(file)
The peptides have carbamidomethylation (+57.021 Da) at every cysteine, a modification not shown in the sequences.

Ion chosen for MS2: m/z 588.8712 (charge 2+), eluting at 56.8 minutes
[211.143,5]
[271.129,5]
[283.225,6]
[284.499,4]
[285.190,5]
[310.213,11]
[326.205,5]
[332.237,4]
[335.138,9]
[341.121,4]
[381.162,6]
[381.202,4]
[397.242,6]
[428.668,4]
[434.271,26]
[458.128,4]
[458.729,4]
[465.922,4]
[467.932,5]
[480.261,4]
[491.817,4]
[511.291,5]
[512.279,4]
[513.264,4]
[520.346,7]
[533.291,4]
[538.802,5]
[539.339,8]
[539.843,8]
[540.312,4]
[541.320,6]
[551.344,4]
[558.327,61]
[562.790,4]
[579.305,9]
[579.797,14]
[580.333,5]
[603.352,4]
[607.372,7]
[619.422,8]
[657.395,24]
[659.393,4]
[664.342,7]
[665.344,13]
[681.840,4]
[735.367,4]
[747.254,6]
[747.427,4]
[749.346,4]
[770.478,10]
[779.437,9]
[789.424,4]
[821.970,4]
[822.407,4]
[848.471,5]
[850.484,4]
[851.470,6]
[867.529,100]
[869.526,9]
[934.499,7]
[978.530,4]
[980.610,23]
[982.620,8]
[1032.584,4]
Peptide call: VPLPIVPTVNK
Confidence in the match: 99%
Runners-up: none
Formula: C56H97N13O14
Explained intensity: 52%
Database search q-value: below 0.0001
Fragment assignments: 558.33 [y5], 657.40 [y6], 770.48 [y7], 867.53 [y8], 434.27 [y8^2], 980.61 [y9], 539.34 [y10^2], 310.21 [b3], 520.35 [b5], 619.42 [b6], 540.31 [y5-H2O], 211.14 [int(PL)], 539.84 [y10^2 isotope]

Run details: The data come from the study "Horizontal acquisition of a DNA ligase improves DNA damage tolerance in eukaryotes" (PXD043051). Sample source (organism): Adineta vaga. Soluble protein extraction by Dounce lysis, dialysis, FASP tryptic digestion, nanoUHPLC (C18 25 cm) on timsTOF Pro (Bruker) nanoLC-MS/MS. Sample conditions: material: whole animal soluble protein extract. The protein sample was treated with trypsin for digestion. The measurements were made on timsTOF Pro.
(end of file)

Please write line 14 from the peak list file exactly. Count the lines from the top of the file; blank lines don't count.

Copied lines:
[381.202,4]